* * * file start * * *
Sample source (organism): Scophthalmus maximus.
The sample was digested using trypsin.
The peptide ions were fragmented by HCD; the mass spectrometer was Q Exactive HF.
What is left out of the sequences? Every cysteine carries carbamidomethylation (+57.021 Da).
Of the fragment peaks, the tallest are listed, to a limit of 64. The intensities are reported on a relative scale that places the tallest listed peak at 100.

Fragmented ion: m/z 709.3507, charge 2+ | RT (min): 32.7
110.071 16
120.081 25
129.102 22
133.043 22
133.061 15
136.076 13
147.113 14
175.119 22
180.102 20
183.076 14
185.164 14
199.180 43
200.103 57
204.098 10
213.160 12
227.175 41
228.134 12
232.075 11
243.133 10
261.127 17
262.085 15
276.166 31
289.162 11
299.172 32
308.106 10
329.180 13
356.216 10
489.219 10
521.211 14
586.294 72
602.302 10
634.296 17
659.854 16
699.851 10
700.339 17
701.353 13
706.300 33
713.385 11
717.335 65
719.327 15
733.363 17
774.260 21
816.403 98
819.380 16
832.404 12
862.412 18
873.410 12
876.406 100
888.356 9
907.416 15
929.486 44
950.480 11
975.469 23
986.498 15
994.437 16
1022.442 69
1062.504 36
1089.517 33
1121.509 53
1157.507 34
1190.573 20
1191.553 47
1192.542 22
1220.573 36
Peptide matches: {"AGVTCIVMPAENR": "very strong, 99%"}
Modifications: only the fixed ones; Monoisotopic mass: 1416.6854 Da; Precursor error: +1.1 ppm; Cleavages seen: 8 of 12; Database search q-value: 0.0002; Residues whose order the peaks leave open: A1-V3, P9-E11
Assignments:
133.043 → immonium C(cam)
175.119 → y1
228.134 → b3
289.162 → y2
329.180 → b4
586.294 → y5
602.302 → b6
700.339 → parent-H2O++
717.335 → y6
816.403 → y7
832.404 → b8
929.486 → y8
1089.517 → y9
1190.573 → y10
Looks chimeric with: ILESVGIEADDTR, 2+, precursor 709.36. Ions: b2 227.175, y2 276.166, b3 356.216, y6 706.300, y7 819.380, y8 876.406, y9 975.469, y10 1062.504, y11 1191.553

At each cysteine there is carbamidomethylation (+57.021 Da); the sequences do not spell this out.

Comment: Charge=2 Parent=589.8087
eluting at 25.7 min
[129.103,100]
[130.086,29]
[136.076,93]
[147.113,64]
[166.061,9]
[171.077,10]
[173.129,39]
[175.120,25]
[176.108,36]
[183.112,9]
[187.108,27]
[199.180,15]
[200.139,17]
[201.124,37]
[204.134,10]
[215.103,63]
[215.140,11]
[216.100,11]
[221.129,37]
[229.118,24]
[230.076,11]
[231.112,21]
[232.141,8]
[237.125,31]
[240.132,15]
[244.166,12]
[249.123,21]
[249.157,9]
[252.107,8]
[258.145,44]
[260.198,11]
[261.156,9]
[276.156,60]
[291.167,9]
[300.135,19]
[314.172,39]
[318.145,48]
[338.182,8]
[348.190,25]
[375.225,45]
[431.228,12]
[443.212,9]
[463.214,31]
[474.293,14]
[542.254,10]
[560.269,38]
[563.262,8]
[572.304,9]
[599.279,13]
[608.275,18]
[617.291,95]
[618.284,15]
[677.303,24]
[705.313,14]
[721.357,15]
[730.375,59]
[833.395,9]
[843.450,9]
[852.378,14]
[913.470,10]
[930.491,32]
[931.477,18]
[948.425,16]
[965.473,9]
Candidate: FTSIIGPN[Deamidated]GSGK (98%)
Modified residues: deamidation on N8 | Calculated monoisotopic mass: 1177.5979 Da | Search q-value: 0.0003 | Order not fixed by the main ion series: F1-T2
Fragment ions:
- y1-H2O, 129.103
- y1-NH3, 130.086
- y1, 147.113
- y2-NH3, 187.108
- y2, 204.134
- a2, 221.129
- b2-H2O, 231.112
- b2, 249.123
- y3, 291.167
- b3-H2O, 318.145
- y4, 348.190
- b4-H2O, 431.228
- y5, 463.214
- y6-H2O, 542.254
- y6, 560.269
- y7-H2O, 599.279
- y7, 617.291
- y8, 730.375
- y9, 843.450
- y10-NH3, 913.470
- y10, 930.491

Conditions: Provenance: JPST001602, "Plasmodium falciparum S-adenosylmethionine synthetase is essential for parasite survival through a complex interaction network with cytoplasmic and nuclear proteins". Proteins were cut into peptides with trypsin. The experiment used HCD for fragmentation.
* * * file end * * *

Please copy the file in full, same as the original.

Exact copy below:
Sample source (organism): Scophthalmus maximus.
The sample was digested using trypsin.
The peptide ions were fragmented by HCD; the mass spectrometer was Q Exactive HF.
What is left out of the sequences? Every cysteine carries carbamidomethylation (+57.021 Da).
Of the fragment peaks, the tallest are listed, to a limit of 64. The intensities are reported on a relative scale that places the tallest listed peak at 100.

Fragmented ion: m/z 709.3507, charge 2+ | RT (min): 32.7
110.071 16
120.081 25
129.102 22
133.043 22
133.061 15
136.076 13
147.113 14
175.119 22
180.102 20
183.076 14
185.164 14
199.180 43
200.103 57
204.098 10
213.160 12
227.175 41
228.134 12
232.075 11
243.133 10
261.127 17
262.085 15
276.166 31
289.162 11
299.172 32
308.106 10
329.180 13
356.216 10
489.219 10
521.211 14
586.294 72
602.302 10
634.296 17
659.854 16
699.851 10
700.339 17
701.353 13
706.300 33
713.385 11
717.335 65
719.327 15
733.363 17
774.260 21
816.403 98
819.380 16
832.404 12
862.412 18
873.410 12
876.406 100
888.356 9
907.416 15
929.486 44
950.480 11
975.469 23
986.498 15
994.437 16
1022.442 69
1062.504 36
1089.517 33
1121.509 53
1157.507 34
1190.573 20
1191.553 47
1192.542 22
1220.573 36
Peptide matches: {"AGVTCIVMPAENR": "very strong, 99%"}
Modifications: only the fixed ones; Monoisotopic mass: 1416.6854 Da; Precursor error: +1.1 ppm; Cleavages seen: 8 of 12; Database search q-value: 0.0002; Residues whose order the peaks leave open: A1-V3, P9-E11
Assignments:
133.043 → immonium C(cam)
175.119 → y1
228.134 → b3
289.162 → y2
329.180 → b4
586.294 → y5
602.302 → b6
700.339 → parent-H2O++
717.335 → y6
816.403 → y7
832.404 → b8
929.486 → y8
1089.517 → y9
1190.573 → y10
Looks chimeric with: ILESVGIEADDTR, 2+, precursor 709.36. Ions: b2 227.175, y2 276.166, b3 356.216, y6 706.300, y7 819.380, y8 876.406, y9 975.469, y10 1062.504, y11 1191.553

At each cysteine there is carbamidomethylation (+57.021 Da); the sequences do not spell this out.

Comment: Charge=2 Parent=589.8087
eluting at 25.7 min
[129.103,100]
[130.086,29]
[136.076,93]
[147.113,64]
[166.061,9]
[171.077,10]
[173.129,39]
[175.120,25]
[176.108,36]
[183.112,9]
[187.108,27]
[199.180,15]
[200.139,17]
[201.124,37]
[204.134,10]
[215.103,63]
[215.140,11]
[216.100,11]
[221.129,37]
[229.118,24]
[230.076,11]
[231.112,21]
[232.141,8]
[237.125,31]
[240.132,15]
[244.166,12]
[249.123,21]
[249.157,9]
[252.107,8]
[258.145,44]
[260.198,11]
[261.156,9]
[276.156,60]
[291.167,9]
[300.135,19]
[314.172,39]
[318.145,48]
[338.182,8]
[348.190,25]
[375.225,45]
[431.228,12]
[443.212,9]
[463.214,31]
[474.293,14]
[542.254,10]
[560.269,38]
[563.262,8]
[572.304,9]
[599.279,13]
[608.275,18]
[617.291,95]
[618.284,15]
[677.303,24]
[705.313,14]
[721.357,15]
[730.375,59]
[833.395,9]
[843.450,9]
[852.378,14]
[913.470,10]
[930.491,32]
[931.477,18]
[948.425,16]
[965.473,9]
Candidate: FTSIIGPN[Deamidated]GSGK (98%)
Modified residues: deamidation on N8 | Calculated monoisotopic mass: 1177.5979 Da | Search q-value: 0.0003 | Order not fixed by the main ion series: F1-T2
Fragment ions:
- y1-H2O, 129.103
- y1-NH3, 130.086
- y1, 147.113
- y2-NH3, 187.108
- y2, 204.134
- a2, 221.129
- b2-H2O, 231.112
- b2, 249.123
- y3, 291.167
- b3-H2O, 318.145
- y4, 348.190
- b4-H2O, 431.228
- y5, 463.214
- y6-H2O, 542.254
- y6, 560.269
- y7-H2O, 599.279
- y7, 617.291
- y8, 730.375
- y9, 843.450
- y10-NH3, 913.470
- y10, 930.491

Conditions: Provenance: JPST001602, "Plasmodium falciparum S-adenosylmethionine synthetase is essential for parasite survival through a complex interaction network with cytoplasmic and nuclear proteins". Proteins were cut into peptides with trypsin. The experiment used HCD for fragmentation.